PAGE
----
The term "family member" is much broader than people realize when it comes to assault charges in Virginia. Many people find themselves facing charges of assaulting a family member for events involving persons with whom they have had only tenuous and distant relationships.
Other than perhaps DUI, the most common charge that I see in Virginia criminal courts is assault on a family member under Virginia Code 18.2-57.2. Usually by the time a client comes to see me regarding this charge, the parties have worked out their differences, and neither wishes any harm to the other. The problem is that by then the Commonwealth's Attorney is involved in the case, and they have a tendency to substitute their parochial judgment for that of the parties and will prosecute the case despite the alleged victim's wishes to the contrary. All is not lost though, this is where an experienced attorney who knows the nuances of the Juvenile and Domestic Courts can navigate the process and aggressively attack the Commonwealth's case. There are a couple of things to consider though about these cases, which are generally constant regardless of the specific facts.
For one thing, the term "family member" as contemplated in the statute is much broader than most people would think. When people hear the term "family member", they typically think of immediate blood relatives and spouses. But the definition of "family member" in Virginia Code 16.1-228 is far broader. Not only does it include the conventional parties such as immediate family members and spouses; it also includes ex-spouses, step-parents and stepchildren, fathers and mothers-in-law, anyone with whom you have a child in common (regardless of marriage), and any person with whom you have "cohabited" in the last 12 months (for however short a period of time). As you can see, there are far more relationships that the Commonwealth will treat as familial than most people typically would.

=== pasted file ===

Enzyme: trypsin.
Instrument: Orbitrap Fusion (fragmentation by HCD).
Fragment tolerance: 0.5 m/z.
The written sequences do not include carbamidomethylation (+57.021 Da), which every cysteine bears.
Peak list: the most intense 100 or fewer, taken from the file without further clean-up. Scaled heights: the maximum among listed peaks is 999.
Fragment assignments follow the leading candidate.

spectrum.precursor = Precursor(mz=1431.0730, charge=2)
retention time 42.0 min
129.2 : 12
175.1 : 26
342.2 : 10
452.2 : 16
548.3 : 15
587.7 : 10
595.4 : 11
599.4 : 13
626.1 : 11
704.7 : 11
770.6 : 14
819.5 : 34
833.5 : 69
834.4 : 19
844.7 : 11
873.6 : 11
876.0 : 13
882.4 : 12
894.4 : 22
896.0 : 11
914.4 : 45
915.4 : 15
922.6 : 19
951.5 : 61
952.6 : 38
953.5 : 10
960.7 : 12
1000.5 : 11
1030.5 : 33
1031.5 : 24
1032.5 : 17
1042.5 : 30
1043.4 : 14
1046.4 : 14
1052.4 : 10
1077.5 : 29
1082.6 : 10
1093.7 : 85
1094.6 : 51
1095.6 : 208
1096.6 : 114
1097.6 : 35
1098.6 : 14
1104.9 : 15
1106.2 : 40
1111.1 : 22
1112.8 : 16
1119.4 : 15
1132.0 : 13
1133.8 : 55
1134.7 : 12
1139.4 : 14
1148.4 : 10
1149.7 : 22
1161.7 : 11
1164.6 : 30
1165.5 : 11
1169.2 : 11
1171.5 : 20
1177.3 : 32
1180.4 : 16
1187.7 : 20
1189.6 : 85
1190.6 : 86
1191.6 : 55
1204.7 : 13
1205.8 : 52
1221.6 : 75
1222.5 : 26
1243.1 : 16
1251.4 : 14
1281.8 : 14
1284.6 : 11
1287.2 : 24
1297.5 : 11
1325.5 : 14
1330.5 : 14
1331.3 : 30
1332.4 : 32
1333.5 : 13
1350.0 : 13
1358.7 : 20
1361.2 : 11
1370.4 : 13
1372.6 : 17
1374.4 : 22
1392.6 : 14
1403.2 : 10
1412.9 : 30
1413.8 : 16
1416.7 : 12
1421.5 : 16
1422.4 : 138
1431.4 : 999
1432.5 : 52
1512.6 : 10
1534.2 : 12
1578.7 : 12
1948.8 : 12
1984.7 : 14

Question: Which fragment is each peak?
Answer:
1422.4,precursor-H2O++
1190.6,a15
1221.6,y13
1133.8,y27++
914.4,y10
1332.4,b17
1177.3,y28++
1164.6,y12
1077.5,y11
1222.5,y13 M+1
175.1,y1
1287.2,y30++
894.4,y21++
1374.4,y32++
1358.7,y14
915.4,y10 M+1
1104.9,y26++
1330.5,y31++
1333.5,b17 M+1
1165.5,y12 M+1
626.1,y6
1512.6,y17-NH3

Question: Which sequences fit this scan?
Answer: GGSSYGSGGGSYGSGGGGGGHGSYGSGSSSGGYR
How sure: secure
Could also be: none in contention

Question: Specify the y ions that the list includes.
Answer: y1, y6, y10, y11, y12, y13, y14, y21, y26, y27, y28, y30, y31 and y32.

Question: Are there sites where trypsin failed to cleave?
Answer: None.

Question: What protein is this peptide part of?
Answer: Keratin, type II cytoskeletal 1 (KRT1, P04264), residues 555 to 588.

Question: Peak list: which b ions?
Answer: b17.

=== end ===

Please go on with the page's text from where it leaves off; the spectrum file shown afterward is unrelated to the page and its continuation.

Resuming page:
The effect of this broad definition is significant. On the one hand, it can be somewhat advantageous, because assault on a family member charges include a provision for first offender treatment under Virginia Code 18.2-57.3. No such first offender program exists for assault charges not involving a family member. On the flip side, however, a conviction for misdemeanor assault on a family member results in a permanent and irrevocable loss of one's Second Amendment right to carry a firearm. This disability comes not from state code (Virginia tends to respect the Second Amendment in most cases), but rather from federal law under the Lautenburg Amendment. So if you are convicted of misdemeanor assault on a distant relative or former lover who qualifies as a "family member" under the Virginia Code, you permanently lose your right to carry a firearm by operation of federal law.
Assault on a family member charges are rampant in Virginia courts. Officers often feel like they have no discretion to issue warnings or to counsel troubled couples when they arrive on scene to a domestic call. Instead, the vast majority of domestic responses will result in the arrest of one or both parties. This is unfortunate, but there is much that can be done to fight these charges. If you or someone you love is facing a charge of assault on a family member in Virginia, contact our office right away! Let us fight for you while you work to save your family!